And like many people who borrow from their retirement accounts, you might have to reduce or stop your retirement contributions altogether to be able to make the loan repayments. So, the lost opportunity is even greater.
However, if you left that money alone for 10 years, the potential future value of your $1,000 could be $2,159. A scenario like this assumes an average return of 8% over that 10 years (based on the historical performance of the stock market over time). Since this is an average return, it would be despite spikes and dips in the stock market.
$600 vs. $2159. The difference is major.
And this is only based on $1,000.
If it was based on $10,000, it would be a difference of $6,000 vs. $21,589.
Yup, let that sink in.
How to avoid withdrawing money early
It’s important to avoid dipping into your savings. Here are a couple of tips to help you build a better budget for emergencies and other expenses.
Build up your emergency savings
To start, it’s important to focus on building a solid emergency fund. Your goal should be 3 to 6 months, but more is better, such as a 12-month emergency fund. That way, if you need some extra cash due to an unexpected occurrence, you can leverage your emergency savings instead of your retirement money.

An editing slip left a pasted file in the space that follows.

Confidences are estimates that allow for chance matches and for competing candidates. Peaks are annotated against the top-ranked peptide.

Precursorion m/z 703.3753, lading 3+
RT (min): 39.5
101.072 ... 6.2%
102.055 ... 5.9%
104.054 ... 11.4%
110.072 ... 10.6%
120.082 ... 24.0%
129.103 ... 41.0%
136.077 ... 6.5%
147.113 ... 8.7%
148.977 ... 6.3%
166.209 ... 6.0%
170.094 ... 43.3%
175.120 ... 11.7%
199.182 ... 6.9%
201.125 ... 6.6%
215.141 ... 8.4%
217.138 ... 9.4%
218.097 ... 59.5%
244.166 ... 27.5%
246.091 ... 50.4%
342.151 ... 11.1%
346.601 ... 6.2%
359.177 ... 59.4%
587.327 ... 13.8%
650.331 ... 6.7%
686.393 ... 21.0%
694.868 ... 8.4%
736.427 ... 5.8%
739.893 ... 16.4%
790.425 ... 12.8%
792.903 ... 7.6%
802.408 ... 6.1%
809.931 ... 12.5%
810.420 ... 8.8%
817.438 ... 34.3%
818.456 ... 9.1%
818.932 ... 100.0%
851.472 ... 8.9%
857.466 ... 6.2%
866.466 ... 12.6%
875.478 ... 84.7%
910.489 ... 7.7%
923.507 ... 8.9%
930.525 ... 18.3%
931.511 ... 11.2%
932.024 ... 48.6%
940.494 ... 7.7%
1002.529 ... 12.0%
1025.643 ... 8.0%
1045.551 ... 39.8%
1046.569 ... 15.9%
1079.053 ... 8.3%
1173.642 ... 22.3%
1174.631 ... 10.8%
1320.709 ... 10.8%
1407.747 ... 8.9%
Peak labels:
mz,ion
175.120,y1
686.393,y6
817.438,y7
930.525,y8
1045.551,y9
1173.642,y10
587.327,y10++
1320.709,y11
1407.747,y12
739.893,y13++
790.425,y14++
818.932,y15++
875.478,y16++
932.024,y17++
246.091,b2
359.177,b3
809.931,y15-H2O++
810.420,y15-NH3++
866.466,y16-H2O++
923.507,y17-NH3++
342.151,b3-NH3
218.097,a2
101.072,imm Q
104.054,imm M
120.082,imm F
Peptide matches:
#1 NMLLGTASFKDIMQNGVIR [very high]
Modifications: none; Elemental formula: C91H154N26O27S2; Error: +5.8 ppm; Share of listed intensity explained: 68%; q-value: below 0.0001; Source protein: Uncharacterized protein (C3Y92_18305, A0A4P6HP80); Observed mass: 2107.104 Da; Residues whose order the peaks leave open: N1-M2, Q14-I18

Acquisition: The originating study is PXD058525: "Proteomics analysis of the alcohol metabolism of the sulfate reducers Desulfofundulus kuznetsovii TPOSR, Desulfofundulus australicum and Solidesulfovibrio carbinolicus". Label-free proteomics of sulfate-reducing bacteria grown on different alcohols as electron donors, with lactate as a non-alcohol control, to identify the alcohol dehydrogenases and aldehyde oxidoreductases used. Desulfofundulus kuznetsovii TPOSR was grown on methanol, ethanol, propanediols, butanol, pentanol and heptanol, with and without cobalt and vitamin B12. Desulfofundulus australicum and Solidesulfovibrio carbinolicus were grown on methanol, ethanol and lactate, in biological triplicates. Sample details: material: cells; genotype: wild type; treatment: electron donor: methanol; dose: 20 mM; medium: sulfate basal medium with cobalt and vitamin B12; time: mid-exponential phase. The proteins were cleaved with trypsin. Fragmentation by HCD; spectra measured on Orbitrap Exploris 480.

Don’t have an emergency fund in place yet? Set an initial goal to get to $1,000 or more ASAP. Then, after paying off any high-interest debt—like credit card debt—ramp up your emergency savings to 3 to 6 months of basic living expenses.
Start saving for your short to mid-term goals
Next, create savings for your short to mid-term goals. It’s basically the money you need to have access to in less than 5 years, like buying a house, taking a trip, or buying a car.
Building these saving goals into your monthly expenses list will help ensure you are allocating funds toward them each paycheck. Over time, you’ll be surprised at the progress you make.
Should I roll over my old 401k to my new employer’s plan?
Yes, when it comes to what to do with your old 401k, you can roll it over from one employer to another if permitted by your new employer.
But it’s important to keep in mind that, in many instances, employer-sponsored plans can be limited in terms of the options you can invest in.
If you are moving jobs, it’s better to move your retirement funds into your own account with a brokerage firm like Betterment, Vanguard, or Fidelity. There, you have access to the entire stock market and potentially much lower fees. I’m a huge fan of index funds because I know exactly what I’m paying in fees.
How much should you be saving for retirement in your 20s?
The easiest way to determine how much to save for retirement at this age is to simply save what you can.